With a little skill, you’ll be able to start integrating your dreams into everyday life. We’ll get into this in the next chapter, where we discuss how you can use dreams for specific purposes. However, please approach the entire subject of your dreams, their interpretations, and how you can use them with an open mind and in a relaxed state. Getting tense over interpretation is counterproductive and will block your efforts to make connections.... Dreampedia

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Dreampedia

Animal Dreams

Humans have been dreaming about animals for ages. It has been speculated that some of the ancient cave paintings of animals may perhaps be dream images from cave dwellers whose lives were mostly spent chasing, hunting, and taming animals. In ancient Egypt, human-figured deities with animal heads suggest dreams images.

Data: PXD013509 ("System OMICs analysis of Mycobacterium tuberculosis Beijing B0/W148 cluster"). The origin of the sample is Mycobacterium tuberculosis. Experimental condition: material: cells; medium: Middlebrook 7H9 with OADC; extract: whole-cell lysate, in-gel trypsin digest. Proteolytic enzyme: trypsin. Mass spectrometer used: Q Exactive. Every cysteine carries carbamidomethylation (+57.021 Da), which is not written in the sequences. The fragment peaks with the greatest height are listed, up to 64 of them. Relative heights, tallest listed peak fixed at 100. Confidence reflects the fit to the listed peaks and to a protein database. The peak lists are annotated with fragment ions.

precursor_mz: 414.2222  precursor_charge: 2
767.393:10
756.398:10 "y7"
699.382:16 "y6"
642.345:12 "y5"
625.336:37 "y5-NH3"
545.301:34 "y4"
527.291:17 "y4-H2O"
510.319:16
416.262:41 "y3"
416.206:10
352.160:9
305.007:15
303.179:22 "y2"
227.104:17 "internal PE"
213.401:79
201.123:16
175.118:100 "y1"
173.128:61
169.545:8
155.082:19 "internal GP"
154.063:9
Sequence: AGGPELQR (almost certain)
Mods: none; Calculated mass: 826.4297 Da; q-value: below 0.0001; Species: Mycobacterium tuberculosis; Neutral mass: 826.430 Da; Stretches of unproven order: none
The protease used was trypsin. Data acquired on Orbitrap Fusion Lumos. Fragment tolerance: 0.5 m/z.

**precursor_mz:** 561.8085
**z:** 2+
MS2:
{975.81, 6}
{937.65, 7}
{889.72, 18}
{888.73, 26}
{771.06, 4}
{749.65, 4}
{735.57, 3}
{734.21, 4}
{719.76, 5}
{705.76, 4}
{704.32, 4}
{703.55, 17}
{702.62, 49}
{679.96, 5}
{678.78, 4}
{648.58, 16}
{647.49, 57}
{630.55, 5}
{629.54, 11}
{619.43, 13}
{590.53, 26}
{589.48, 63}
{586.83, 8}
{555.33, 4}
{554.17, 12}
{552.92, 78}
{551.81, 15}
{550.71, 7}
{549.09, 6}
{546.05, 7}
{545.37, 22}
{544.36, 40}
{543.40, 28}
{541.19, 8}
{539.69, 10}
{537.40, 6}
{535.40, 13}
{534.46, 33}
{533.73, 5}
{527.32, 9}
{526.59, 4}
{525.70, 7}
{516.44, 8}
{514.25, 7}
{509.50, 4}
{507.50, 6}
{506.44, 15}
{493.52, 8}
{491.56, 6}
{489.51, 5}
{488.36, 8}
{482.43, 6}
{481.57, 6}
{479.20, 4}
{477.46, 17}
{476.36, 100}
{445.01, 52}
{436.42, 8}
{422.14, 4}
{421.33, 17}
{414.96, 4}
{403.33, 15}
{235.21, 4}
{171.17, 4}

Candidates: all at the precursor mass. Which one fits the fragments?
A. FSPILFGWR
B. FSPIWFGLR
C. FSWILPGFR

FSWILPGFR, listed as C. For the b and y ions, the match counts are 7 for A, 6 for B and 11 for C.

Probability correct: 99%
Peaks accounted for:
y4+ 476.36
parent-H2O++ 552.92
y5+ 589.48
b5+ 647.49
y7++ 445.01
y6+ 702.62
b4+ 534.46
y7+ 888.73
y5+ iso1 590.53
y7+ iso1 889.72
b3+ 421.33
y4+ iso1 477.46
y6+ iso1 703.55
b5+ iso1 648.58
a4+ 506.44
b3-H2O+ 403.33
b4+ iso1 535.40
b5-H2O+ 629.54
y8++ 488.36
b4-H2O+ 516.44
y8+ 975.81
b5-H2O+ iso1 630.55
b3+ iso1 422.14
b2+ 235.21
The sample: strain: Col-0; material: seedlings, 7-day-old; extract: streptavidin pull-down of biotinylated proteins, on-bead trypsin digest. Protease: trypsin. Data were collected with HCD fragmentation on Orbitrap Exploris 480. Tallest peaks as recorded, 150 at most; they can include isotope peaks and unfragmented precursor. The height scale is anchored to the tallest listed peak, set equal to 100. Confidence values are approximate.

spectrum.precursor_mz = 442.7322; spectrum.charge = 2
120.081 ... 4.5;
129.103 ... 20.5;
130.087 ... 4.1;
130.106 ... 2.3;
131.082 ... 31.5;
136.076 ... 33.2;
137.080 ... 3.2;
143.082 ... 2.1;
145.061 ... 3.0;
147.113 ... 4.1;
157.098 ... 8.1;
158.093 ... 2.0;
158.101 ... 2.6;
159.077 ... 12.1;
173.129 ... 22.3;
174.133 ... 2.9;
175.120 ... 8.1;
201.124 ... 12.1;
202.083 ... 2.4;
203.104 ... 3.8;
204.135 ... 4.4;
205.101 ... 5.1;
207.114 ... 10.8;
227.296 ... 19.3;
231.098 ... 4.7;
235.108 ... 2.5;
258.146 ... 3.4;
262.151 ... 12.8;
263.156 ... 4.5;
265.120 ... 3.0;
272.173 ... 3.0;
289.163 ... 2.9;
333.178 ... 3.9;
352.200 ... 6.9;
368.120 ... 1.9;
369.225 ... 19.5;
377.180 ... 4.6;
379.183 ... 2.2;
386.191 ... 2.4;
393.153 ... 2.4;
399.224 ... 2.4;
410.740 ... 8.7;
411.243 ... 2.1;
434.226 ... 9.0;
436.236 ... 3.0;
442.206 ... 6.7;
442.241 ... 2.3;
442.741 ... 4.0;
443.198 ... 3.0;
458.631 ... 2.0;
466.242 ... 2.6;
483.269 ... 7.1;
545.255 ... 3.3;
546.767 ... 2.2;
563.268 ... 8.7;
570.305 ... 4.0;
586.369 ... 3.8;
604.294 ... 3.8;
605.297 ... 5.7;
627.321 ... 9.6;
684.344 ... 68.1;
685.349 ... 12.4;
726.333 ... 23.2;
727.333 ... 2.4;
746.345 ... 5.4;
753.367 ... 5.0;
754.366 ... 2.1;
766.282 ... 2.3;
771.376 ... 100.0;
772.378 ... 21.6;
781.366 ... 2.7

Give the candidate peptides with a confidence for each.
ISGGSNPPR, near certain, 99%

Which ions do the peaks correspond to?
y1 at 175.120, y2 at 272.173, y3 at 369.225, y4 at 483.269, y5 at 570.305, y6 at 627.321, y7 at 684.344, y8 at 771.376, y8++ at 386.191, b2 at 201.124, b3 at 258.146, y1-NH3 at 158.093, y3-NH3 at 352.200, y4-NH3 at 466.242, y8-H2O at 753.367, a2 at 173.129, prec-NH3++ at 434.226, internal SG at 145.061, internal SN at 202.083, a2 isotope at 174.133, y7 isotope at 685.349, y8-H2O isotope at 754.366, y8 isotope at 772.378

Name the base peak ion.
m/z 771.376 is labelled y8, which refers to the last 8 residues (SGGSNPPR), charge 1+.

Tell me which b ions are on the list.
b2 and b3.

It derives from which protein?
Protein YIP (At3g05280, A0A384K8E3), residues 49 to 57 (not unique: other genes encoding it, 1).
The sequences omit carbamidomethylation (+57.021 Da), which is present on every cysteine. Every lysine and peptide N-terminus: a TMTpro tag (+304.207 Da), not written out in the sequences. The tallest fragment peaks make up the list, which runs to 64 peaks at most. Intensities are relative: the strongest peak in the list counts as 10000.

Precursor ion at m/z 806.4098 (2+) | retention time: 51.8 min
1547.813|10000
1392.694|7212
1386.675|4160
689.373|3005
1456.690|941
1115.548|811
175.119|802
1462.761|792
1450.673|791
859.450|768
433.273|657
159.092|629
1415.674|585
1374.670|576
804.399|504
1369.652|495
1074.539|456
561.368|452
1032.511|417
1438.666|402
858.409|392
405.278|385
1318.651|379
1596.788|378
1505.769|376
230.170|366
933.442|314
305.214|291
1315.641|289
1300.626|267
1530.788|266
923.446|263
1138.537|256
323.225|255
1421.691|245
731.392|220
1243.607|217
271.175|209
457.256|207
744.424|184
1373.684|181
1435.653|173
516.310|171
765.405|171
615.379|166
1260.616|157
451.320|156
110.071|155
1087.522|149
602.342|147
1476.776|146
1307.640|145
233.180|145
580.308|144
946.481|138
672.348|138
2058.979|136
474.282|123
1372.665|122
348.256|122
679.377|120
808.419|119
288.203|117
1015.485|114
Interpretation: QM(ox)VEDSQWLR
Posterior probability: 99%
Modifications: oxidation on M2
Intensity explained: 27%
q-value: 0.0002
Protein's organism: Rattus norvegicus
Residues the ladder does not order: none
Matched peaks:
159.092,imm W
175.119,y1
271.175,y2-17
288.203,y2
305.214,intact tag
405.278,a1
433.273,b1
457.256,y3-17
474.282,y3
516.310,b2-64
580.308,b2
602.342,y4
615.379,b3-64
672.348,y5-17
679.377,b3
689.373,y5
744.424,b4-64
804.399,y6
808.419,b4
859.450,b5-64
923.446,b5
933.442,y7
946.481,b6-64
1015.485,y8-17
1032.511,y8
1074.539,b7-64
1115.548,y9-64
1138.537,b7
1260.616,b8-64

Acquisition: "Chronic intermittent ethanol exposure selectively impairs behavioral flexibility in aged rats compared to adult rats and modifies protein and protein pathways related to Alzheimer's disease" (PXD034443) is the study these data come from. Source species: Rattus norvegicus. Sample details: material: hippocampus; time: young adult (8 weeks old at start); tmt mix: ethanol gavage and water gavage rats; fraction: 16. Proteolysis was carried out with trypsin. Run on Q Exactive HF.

A study carried out by Robert L. Van de Castle found a larger number of animal dreams in children than in adults. Dreams of a group of 741 children (383 girls and 358 boys) aged four to six- teen were examined for the presence of animal figures. The frequency for each animal figure at each age level was tabulated for girls and boys. Animal figures were present in 39.4 percent of dreams from the four- and five-year-old children. The percentage steadily dropped for each subsequent age grouping (six- and seven-year-olds, 35.5 percent; eight- and nine-year-olds, 33.6 percent; ten- and eleven-year-olds, 29.8 percent; twelve- and thirteen-year-olds, 21.9 percent; and fourteen- through sixteen-year-olds, 13.7 percent).